When you head to the dairy aisle these days, you’re faced with a dizzying selection of non-dairy milk options (or mylks). In addition to the more familiar almond, soy, and coconut milks, you’ll also see plenty of options from a certain grain that you usually find in your breakfast bowl — oats. In fact, oat milk is the second most popular plant milk now, right behind almond milk, racking up over $249 million in sales last year.
So, what exactly is oat milk?
The Swedish brand Oatly was the first oat milk to enter the U.S. market back in 2016 and has seen huge growth ever since. Other brands, like Califia, Planet Oat, Chobani and Danone followed suit with their own offerings.
Homemade oat milk is made by soaking steel cut oats in water, blending them into a mush, and then pouring the mixture through a fine mesh sieve or cheesecloth. Once you have the liquid, you can flavor it with vanilla or cinnamon and add sweetener if you like. Most brands make their oat milk by creating an oat concentrate or base, and then blending that back with water. To that they add either canola (rapeseed) or sunflower oil, salt, calcium (as calcium phosphate or calcium carbonate), and various vitamins. Some brands also add thickeners and emulsifiers, such as lecithin, gellan gum, gum acacia and locust bean gum. Depending on the flavor, sugar may also be added to the mix. There are a few brands, like Elmhurst, with minimal added ingredients.
Part of oat milk’s popularity is the fact that oats are low in allergens, which means that most people can enjoy it, unlike soy and nut milks. Also, oat milk has a creamy consistency in comparison to other plant milks, which can be on the thin side, making it a top choice for baristas and coffee lovers. The sustainable nature of oats, versus almonds or cashews, has also contributed to oat milk’s popularity among eco-conscious millennials. Additionally, the growing interest in vegan diets has made oat beverages a top choice for many consumers.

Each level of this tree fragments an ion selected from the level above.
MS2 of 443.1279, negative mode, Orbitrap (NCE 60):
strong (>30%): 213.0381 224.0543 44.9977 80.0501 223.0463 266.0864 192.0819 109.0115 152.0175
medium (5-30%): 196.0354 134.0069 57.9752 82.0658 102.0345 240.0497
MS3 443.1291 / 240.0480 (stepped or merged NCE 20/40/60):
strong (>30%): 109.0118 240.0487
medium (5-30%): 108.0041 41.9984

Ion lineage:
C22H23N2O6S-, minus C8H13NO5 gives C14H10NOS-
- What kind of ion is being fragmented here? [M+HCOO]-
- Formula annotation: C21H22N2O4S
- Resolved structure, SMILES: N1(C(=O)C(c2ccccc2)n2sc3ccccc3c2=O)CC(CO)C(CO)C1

How nutritious is oat milk?
Nutrition varies from brand to brand, but on average, an 8-ounce glass of unsweetened oat milk has 120 calories, 5g fat, 3g protein, 16g of carbohydrates, 1g of fiber and 350 mg of calcium. When compared to other plant milks, like almond, coconut or cashew, it’s higher in calories and carbohydrates. Compared to whole cow’s milk, oat milk has about 30 fewer calories and less protein and fat.
What to look for when shopping for oat milk
You’ll see many brands of oat milk in the refrigerated section of the grocery store, but a few, like Elmhurst and Pacific Foods, offer shelf-stable versions. Both should be refrigerated after opening, just like regular milk. Make sure to follow the directions on the package for how long you can use the product once you've opened it.
While plain, unsweetened oat milk usually has just 4g of sugar per serving, the chocolate versions can have up to 12g of added sugar per serving, which also makes them higher in calories. Plain oat milk tastes naturally sweet because the complex carbohydrates in the oats are broken down into simple sugars during the production process. This is why some plain versions with no extra sugar have to list added sugars on the Nutrition Facts label. For the healthiest pick, stick to the unsweetened versions.
Most brands offer an original line, as well as a “barista” line of oat milk. The barista versions have a slightly higher fat content and are formulated specifically to foam, steam and blend into coffee beverages. Even with the rise of organic food products, there aren’t many USDA organic oat milks yet. But smaller brands, like Willa’s, are making a name for themselves in the organic sector with people looking for pesticide-free options.
If you need to follow a gluten-free diet, oat milk may not be the best choice. While oats don’t contain gluten, many oat products are processed in facilities that process gluten-containing products, which means there could be traces of gluten in the oat milk. Some brands, including Planet Oat and Oatly, are gluten-free. And you can always make your own gluten-free version by using certified gluten-free oats.
Need to avoid oil? Look for low-fat options, like one from Oatly, that offers a version of their oat milk without the oil, which also brings the calories down. There is still some fat in the product from the oats themselves.
How to use oat milk
Oat milk can be used in cooking and baking in the same amounts you’d use regular milk or other milk alternatives. Because oat milk has a naturally sweet taste, it works really well in baked goods, pancakes and waffles, smoothies, milk shakes, and warm drinks, but may not be the best choice for a savory cream-based soup.
If like millions of other Americans, you’re an oat milk fan, you can also find oat milk yogurt, coffee creamer and ice cream. And if Oatly’s European offerings are any indication of the future of oat milk products here, we may be seeing oaty versions of cream cheese, spreads and heavy cream very soon.